Buying a house is exciting. It is also very expensive. Long before you start shopping or fill out a mortgage application, you need to save money. This money pays for the down payment. Conventional loans offer the best terms for those who put down at least 20 percent of the price of the home. This is not reality for many people, though. Luckily there are other programs available. The FHA requires 3.5% down and Fannie Mae implemented a program that requires just 3% down. There are also government-backed USDA and VA loans, neither of which have a required down payment.
No matter which program you choose, you must save money. Even if you don’t need a down payment, you will have closing costs. You may need thousands of dollars before you can ever start shopping for a home. So how do you start? Here are a few simple steps.
Look at Your Budget
First, you must look at your budget. What can you afford to save? Closely look at your monthly expenses. Don’t overlook little things like daily coffee trips or shopping sprees, either. Make note of any habits you can possibly change and the dollar amount you would save. Then take an honest look at what you can save. If you already overspend, saving might not be easy. Starting with your budget gives you a bird’s eye view of where you stand. Then you can move forward with your plans.
If you have to make changes, start small. For example, giving up daily lunch runs at work will take time. If you have to start packing a lunch, don’t expect to be able to do it 5 days a week. Start small – maybe bring your lunch twice during the first week. This way you ease your way into your new habits. Once you see how much money you save in just one week, hopefully you will pack lunch more often.
This is just one way you can switch up your habits. Small habits can add up to big savings, especially when you change several of them at once. Once you have a little extra money, it is time to start saving.
Open a Savings Account
Don’t wait too long before you open a savings account. If you let the extra money sit too long, it will be very easy to absorb it right back into your regular spending. We suggest automating your savings. Once you looked at your budget and know how much you can save each month, have that money automatically deposited in your account. This way it is “out of sight and out of mind.” You can act like the money never existed.
Bank your Windfalls
This one is big. Let’s say you receive a tax refund of $3,000 this year. Before you spend it the moment it is in your hands, have a plan for it. The best plan is to bank it! Put that money away. Suddenly your small savings account just jumped $3,000. If you make a habit of banking any windfalls, you will get to your goal faster. A few other examples include bonuses, refunds, or inheritances. Any large sum of money that you don’t count on for regular income should be put right into that savings account.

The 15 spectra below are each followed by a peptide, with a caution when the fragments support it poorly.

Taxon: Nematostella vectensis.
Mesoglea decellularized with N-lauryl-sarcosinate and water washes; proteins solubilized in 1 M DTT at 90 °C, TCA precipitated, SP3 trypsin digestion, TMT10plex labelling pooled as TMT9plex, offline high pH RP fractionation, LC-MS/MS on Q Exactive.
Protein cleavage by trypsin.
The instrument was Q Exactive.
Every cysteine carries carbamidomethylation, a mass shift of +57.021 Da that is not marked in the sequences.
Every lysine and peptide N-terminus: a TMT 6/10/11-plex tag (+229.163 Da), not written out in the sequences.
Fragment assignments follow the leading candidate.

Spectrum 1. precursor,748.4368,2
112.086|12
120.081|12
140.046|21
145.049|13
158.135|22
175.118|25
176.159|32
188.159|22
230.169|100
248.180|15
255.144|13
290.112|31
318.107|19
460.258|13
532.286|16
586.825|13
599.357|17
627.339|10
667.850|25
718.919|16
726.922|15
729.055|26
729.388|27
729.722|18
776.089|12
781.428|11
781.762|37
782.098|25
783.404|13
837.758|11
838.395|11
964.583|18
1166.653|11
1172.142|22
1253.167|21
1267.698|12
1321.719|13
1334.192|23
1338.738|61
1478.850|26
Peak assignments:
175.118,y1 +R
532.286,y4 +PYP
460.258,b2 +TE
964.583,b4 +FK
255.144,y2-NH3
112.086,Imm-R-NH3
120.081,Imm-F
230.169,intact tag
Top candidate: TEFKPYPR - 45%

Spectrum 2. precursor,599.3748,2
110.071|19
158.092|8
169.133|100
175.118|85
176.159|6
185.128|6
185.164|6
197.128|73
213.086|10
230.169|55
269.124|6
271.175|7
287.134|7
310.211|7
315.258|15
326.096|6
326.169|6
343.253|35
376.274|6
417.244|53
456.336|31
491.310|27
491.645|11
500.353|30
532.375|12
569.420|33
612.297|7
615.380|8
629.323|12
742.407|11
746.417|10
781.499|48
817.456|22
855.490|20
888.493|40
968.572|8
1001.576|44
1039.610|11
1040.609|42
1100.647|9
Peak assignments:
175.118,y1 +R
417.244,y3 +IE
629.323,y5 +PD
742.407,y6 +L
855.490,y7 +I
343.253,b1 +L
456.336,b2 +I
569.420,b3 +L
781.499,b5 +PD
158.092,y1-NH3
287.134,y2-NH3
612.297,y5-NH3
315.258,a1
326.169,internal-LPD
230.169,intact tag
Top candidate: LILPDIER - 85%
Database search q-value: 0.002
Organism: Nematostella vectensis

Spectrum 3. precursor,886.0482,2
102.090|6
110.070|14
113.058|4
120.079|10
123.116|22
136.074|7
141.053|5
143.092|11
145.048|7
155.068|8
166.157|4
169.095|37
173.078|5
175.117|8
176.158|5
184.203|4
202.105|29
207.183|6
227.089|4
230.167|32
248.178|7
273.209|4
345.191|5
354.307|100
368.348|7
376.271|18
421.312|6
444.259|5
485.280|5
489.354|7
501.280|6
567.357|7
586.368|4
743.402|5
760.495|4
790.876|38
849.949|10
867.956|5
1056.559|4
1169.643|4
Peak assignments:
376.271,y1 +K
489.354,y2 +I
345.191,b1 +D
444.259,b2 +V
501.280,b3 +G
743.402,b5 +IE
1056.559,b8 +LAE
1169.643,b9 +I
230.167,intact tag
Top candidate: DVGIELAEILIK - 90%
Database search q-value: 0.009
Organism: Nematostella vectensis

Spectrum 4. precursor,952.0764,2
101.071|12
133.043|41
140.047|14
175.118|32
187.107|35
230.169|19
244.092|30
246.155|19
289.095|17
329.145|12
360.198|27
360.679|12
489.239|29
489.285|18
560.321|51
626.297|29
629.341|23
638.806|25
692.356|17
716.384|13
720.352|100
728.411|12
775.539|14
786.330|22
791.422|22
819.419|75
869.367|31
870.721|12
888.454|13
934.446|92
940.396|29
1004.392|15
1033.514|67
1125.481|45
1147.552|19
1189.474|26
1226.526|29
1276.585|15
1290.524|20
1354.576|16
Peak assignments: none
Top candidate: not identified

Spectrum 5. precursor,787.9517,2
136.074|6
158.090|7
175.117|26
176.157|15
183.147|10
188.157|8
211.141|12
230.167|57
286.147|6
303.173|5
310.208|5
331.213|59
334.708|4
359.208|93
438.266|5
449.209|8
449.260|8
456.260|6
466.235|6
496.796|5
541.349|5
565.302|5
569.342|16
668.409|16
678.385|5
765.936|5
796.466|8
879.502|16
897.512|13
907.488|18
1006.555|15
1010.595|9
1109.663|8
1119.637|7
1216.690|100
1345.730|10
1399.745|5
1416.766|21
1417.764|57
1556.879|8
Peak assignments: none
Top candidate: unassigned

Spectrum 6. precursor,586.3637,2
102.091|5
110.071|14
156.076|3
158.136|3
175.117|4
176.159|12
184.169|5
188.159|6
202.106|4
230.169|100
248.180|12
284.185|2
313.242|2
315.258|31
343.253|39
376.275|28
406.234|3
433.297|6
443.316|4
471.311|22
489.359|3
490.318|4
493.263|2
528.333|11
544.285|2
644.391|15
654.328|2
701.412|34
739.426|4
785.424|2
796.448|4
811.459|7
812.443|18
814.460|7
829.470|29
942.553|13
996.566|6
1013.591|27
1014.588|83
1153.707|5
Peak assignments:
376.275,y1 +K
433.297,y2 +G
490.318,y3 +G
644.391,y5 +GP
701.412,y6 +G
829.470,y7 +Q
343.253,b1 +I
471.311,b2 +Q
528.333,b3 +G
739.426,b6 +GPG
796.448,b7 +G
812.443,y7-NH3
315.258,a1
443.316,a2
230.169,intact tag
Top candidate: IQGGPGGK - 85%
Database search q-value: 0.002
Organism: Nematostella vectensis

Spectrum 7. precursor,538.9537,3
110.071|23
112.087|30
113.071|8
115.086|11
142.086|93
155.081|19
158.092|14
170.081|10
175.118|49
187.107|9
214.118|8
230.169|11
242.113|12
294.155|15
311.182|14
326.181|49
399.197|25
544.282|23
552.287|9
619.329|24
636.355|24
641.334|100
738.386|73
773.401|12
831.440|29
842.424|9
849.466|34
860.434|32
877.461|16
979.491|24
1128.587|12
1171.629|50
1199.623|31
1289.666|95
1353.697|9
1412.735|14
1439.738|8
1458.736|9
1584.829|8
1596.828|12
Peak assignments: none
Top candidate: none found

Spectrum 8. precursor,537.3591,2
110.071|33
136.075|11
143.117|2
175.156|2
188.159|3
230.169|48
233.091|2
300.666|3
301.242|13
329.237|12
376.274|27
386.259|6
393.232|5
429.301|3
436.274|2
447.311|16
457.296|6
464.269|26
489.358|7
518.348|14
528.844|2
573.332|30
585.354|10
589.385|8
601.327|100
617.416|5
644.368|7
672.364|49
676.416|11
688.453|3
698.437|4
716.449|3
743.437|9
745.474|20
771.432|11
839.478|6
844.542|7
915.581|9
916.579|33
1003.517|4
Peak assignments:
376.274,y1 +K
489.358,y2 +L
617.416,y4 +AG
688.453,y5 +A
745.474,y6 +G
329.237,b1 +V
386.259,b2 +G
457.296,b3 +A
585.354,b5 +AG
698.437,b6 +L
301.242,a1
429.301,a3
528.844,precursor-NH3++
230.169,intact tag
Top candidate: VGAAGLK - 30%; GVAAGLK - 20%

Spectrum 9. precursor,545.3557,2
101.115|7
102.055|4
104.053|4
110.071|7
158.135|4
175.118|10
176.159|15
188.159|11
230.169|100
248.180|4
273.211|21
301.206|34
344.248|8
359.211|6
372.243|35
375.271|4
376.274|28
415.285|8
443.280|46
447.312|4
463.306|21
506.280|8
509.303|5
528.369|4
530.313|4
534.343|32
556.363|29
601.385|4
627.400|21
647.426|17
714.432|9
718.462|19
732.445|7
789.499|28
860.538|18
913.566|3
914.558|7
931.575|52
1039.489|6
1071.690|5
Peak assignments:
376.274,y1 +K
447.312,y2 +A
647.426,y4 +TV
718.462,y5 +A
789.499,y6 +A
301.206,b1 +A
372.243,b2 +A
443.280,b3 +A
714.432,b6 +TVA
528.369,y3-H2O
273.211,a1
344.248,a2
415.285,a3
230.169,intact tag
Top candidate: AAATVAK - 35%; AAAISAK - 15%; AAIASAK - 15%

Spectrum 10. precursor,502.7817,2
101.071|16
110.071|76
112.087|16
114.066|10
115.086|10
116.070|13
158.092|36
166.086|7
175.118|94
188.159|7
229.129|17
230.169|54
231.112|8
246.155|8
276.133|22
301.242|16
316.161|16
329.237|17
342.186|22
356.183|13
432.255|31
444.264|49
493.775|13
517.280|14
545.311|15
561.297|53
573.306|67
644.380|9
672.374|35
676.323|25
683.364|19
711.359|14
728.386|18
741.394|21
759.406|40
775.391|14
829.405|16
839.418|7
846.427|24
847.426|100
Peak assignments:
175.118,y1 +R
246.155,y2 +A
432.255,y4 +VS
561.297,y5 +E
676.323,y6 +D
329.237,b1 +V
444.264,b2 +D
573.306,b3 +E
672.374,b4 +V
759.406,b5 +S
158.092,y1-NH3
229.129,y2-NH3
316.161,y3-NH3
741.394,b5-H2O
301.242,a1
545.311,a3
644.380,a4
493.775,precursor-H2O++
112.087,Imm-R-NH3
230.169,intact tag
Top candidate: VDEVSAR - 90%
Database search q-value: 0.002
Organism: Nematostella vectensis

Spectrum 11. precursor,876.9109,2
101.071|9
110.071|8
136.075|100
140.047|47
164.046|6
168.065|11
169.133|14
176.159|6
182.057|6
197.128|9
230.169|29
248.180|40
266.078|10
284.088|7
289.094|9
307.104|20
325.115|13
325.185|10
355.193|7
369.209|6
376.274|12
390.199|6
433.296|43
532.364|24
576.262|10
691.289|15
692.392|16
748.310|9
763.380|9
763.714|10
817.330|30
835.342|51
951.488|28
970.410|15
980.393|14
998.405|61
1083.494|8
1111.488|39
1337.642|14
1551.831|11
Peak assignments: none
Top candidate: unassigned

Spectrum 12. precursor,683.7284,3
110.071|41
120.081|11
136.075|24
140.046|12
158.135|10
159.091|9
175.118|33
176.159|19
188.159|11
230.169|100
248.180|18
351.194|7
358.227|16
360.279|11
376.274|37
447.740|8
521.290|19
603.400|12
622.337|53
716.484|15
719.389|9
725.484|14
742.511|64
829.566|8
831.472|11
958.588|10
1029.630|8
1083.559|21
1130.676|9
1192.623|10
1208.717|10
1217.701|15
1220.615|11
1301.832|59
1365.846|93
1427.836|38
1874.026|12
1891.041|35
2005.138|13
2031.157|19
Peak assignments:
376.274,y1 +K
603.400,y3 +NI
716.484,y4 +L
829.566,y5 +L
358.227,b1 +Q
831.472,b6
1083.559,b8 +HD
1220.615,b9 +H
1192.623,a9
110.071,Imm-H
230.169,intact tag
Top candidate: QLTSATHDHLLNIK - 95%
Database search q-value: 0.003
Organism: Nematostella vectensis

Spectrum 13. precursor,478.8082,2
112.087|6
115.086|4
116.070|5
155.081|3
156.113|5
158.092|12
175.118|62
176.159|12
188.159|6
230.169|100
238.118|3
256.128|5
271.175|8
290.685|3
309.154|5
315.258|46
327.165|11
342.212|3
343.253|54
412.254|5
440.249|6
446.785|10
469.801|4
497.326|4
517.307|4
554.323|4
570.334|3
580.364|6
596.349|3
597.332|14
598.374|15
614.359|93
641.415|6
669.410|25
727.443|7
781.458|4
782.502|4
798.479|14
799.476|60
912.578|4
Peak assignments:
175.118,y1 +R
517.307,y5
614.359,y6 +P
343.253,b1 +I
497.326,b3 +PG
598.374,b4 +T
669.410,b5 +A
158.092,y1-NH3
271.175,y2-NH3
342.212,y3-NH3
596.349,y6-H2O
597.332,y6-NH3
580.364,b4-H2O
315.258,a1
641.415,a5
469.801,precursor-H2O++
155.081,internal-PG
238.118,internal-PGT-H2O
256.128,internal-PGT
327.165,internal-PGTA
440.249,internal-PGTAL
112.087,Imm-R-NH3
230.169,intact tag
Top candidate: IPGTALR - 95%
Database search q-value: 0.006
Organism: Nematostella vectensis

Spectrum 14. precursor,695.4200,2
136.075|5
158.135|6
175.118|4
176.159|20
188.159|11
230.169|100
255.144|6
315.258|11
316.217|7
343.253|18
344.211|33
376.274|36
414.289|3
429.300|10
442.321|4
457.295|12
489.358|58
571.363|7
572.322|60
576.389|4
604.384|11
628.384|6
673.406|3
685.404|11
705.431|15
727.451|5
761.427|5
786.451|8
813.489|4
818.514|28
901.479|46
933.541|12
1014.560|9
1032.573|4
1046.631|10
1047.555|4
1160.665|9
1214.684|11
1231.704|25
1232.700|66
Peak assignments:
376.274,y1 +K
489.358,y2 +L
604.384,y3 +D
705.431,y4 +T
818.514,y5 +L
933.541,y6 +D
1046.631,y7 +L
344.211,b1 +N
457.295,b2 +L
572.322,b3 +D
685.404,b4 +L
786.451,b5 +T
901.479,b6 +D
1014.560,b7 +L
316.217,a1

Don’t forget the power of raises, too. If you get a significant raise, consider banking at least a portion of that amount. Up until the point you got the raise you were used to living a certain way. Keep those ways and put the money away. This may help you reach your goal even faster.
Bank Your Gifts
Do you receive monetary gifts from friends or family for specific holidays? Again, this is unexpected money. Don’t spend it. Instead, put it right in the bank. If the deposits are large enough, they may need to be seasoned. This means sitting in your account for a certain amount of time. Most lenders require at least 6 to 12 months of seasoning. This is especially true if you have a family member or friend who gifts you money to purchase a home. The lender must determine that it was a gift and not a loan. This is why the seasoning is so important.
If your friend/family member does gift you the money right before you purchase a home, they can write a gift letter. This letter simply states that the money is a gift and the person giving the money does not expect repayment. The letter must also state the exact reason for the gift, such as purchasing XYZ property.
If you have a large amount of debt out there, consider consolidating it. This way you may save on interest charges. With one payment, you can pay the balance down faster. Any money you save on the payment, you can put away towards the down payment for your home. Of course, if you have debts with 0% interest rates, don’t mess with those. Consider the debts with the higher rates that have you paying hundreds of dollars in interest each year.
Consider IRA or 401 K Loans
While it is not recommended, you may have the option to borrow from your IRA or 401 K. If you are a first-time homebuyer, you may be eligible to borrow up to $10,000 from your IRA. If you have a 401 K, you must check with your HR department to see how a 401 K loan works. We recommend using this as a last resort, though. Retirement funds should be left for retirement, but in a bind, they can be helpful for your home purchase.
Keep in mind, though, any money you withdraw early from your retirement account will be subjected to income taxes. If you stay within the limits, you likely will not pay a penalty, but the taxes may add up.
Saving for your down payment on a home takes time. The best thing you can do is start early. Before you even think you want to purchase a home, start putting money away. The larger down payment that you have, the more loan options you will have at your disposal. While there are programs that offer just 3 or 5% down payment requirements, the more you put down, the lower your interest rate. You may even have lower fees with a lower down payment just because of the lower risk you pose to the lender. Implement these strategies and start saving today.